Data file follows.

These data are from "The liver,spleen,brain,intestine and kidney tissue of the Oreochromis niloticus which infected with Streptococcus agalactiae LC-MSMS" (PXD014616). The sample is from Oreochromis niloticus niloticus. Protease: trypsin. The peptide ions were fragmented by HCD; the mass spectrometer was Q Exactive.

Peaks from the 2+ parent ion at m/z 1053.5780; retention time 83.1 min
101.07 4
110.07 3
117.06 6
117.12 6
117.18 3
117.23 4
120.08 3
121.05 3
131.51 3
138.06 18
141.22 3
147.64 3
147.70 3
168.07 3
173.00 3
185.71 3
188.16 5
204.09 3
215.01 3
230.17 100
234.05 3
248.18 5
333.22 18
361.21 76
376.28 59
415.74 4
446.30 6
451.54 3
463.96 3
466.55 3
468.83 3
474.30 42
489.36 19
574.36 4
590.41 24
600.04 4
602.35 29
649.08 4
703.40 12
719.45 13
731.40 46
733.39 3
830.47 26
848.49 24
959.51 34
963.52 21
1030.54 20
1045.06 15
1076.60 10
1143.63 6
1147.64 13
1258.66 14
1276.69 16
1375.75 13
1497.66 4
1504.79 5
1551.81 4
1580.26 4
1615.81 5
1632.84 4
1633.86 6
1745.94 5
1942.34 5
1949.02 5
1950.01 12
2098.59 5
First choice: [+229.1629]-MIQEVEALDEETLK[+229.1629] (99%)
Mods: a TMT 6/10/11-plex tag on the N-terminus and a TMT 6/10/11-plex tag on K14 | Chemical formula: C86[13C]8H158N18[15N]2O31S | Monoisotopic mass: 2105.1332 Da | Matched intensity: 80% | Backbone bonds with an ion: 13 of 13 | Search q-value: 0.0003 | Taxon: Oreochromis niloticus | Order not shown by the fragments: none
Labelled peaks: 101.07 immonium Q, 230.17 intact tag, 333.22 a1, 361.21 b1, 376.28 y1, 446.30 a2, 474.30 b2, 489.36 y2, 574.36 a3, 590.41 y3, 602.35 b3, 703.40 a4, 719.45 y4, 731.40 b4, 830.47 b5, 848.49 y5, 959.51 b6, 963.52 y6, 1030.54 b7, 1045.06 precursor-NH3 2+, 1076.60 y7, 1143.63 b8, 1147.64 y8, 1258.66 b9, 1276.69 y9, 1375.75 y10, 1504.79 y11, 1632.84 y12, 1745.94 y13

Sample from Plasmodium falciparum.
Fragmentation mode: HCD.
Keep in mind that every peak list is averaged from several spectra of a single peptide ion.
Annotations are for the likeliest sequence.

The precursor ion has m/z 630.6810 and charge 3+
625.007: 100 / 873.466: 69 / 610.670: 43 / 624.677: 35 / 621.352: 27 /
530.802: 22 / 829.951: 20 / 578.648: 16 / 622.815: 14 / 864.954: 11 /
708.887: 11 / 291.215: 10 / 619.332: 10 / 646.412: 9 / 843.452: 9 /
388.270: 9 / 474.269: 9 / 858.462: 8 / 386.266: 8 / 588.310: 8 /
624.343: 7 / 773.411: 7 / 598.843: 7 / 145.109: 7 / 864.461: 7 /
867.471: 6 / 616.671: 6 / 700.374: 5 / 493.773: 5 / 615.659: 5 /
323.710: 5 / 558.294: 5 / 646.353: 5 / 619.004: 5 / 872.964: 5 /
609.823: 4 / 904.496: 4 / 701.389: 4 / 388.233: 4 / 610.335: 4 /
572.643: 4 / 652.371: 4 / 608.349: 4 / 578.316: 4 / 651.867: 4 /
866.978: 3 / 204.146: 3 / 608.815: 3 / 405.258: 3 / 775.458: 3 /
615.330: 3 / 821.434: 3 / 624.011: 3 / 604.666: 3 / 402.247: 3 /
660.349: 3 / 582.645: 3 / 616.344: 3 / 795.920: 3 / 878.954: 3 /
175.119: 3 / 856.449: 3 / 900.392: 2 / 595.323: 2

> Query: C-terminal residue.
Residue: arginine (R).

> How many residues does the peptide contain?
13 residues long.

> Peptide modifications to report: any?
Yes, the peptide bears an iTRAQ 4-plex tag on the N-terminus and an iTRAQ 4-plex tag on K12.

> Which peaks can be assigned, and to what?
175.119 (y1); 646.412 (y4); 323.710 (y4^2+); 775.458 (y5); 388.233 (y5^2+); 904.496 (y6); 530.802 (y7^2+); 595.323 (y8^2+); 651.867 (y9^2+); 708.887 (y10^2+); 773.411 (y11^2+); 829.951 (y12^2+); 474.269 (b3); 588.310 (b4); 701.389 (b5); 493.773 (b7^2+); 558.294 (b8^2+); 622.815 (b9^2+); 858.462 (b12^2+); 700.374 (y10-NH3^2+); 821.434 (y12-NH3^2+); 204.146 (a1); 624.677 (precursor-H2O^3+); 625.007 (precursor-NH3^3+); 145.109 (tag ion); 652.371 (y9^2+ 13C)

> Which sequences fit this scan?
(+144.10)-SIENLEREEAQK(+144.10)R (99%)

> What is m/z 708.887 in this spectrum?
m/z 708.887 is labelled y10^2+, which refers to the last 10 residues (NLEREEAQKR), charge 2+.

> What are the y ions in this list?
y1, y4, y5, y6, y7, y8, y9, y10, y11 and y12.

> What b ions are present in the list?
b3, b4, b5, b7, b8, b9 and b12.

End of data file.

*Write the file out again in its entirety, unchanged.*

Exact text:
These data are from "The liver,spleen,brain,intestine and kidney tissue of the Oreochromis niloticus which infected with Streptococcus agalactiae LC-MSMS" (PXD014616). The sample is from Oreochromis niloticus niloticus. Protease: trypsin. The peptide ions were fragmented by HCD; the mass spectrometer was Q Exactive.

Peaks from the 2+ parent ion at m/z 1053.5780; retention time 83.1 min
101.07 4
110.07 3
117.06 6
117.12 6
117.18 3
117.23 4
120.08 3
121.05 3
131.51 3
138.06 18
141.22 3
147.64 3
147.70 3
168.07 3
173.00 3
185.71 3
188.16 5
204.09 3
215.01 3
230.17 100
234.05 3
248.18 5
333.22 18
361.21 76
376.28 59
415.74 4
446.30 6
451.54 3
463.96 3
466.55 3
468.83 3
474.30 42
489.36 19
574.36 4
590.41 24
600.04 4
602.35 29
649.08 4
703.40 12
719.45 13
731.40 46
733.39 3
830.47 26
848.49 24
959.51 34
963.52 21
1030.54 20
1045.06 15
1076.60 10
1143.63 6
1147.64 13
1258.66 14
1276.69 16
1375.75 13
1497.66 4
1504.79 5
1551.81 4
1580.26 4
1615.81 5
1632.84 4
1633.86 6
1745.94 5
1942.34 5
1949.02 5
1950.01 12
2098.59 5
First choice: [+229.1629]-MIQEVEALDEETLK[+229.1629] (99%)
Mods: a TMT 6/10/11-plex tag on the N-terminus and a TMT 6/10/11-plex tag on K14 | Chemical formula: C86[13C]8H158N18[15N]2O31S | Monoisotopic mass: 2105.1332 Da | Matched intensity: 80% | Backbone bonds with an ion: 13 of 13 | Search q-value: 0.0003 | Taxon: Oreochromis niloticus | Order not shown by the fragments: none
Labelled peaks: 101.07 immonium Q, 230.17 intact tag, 333.22 a1, 361.21 b1, 376.28 y1, 446.30 a2, 474.30 b2, 489.36 y2, 574.36 a3, 590.41 y3, 602.35 b3, 703.40 a4, 719.45 y4, 731.40 b4, 830.47 b5, 848.49 y5, 959.51 b6, 963.52 y6, 1030.54 b7, 1045.06 precursor-NH3 2+, 1076.60 y7, 1143.63 b8, 1147.64 y8, 1258.66 b9, 1276.69 y9, 1375.75 y10, 1504.79 y11, 1632.84 y12, 1745.94 y13

Sample from Plasmodium falciparum.
Fragmentation mode: HCD.
Keep in mind that every peak list is averaged from several spectra of a single peptide ion.
Annotations are for the likeliest sequence.

The precursor ion has m/z 630.6810 and charge 3+
625.007: 100 / 873.466: 69 / 610.670: 43 / 624.677: 35 / 621.352: 27 /
530.802: 22 / 829.951: 20 / 578.648: 16 / 622.815: 14 / 864.954: 11 /
708.887: 11 / 291.215: 10 / 619.332: 10 / 646.412: 9 / 843.452: 9 /
388.270: 9 / 474.269: 9 / 858.462: 8 / 386.266: 8 / 588.310: 8 /
624.343: 7 / 773.411: 7 / 598.843: 7 / 145.109: 7 / 864.461: 7 /
867.471: 6 / 616.671: 6 / 700.374: 5 / 493.773: 5 / 615.659: 5 /
323.710: 5 / 558.294: 5 / 646.353: 5 / 619.004: 5 / 872.964: 5 /
609.823: 4 / 904.496: 4 / 701.389: 4 / 388.233: 4 / 610.335: 4 /
572.643: 4 / 652.371: 4 / 608.349: 4 / 578.316: 4 / 651.867: 4 /
866.978: 3 / 204.146: 3 / 608.815: 3 / 405.258: 3 / 775.458: 3 /
615.330: 3 / 821.434: 3 / 624.011: 3 / 604.666: 3 / 402.247: 3 /
660.349: 3 / 582.645: 3 / 616.344: 3 / 795.920: 3 / 878.954: 3 /
175.119: 3 / 856.449: 3 / 900.392: 2 / 595.323: 2

> Query: C-terminal residue.
Residue: arginine (R).

> How many residues does the peptide contain?
13 residues long.

> Peptide modifications to report: any?
Yes, the peptide bears an iTRAQ 4-plex tag on the N-terminus and an iTRAQ 4-plex tag on K12.

> Which peaks can be assigned, and to what?
175.119 (y1); 646.412 (y4); 323.710 (y4^2+); 775.458 (y5); 388.233 (y5^2+); 904.496 (y6); 530.802 (y7^2+); 595.323 (y8^2+); 651.867 (y9^2+); 708.887 (y10^2+); 773.411 (y11^2+); 829.951 (y12^2+); 474.269 (b3); 588.310 (b4); 701.389 (b5); 493.773 (b7^2+); 558.294 (b8^2+); 622.815 (b9^2+); 858.462 (b12^2+); 700.374 (y10-NH3^2+); 821.434 (y12-NH3^2+); 204.146 (a1); 624.677 (precursor-H2O^3+); 625.007 (precursor-NH3^3+); 145.109 (tag ion); 652.371 (y9^2+ 13C)

> Which sequences fit this scan?
(+144.10)-SIENLEREEAQK(+144.10)R (99%)

> What is m/z 708.887 in this spectrum?
m/z 708.887 is labelled y10^2+, which refers to the last 10 residues (NLEREEAQKR), charge 2+.

> What are the y ions in this list?
y1, y4, y5, y6, y7, y8, y9, y10, y11 and y12.

> What b ions are present in the list?
b3, b4, b5, b7, b8, b9 and b12.